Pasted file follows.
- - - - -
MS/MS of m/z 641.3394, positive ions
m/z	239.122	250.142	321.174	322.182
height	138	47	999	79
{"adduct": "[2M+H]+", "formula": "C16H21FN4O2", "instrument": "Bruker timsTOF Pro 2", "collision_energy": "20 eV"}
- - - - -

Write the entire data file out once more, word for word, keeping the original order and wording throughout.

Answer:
MS/MS of m/z 641.3394, positive ions
m/z	239.122	250.142	321.174	322.182
height	138	47	999	79
{"adduct": "[2M+H]+", "formula": "C16H21FN4O2", "instrument": "Bruker timsTOF Pro 2", "collision_energy": "20 eV"}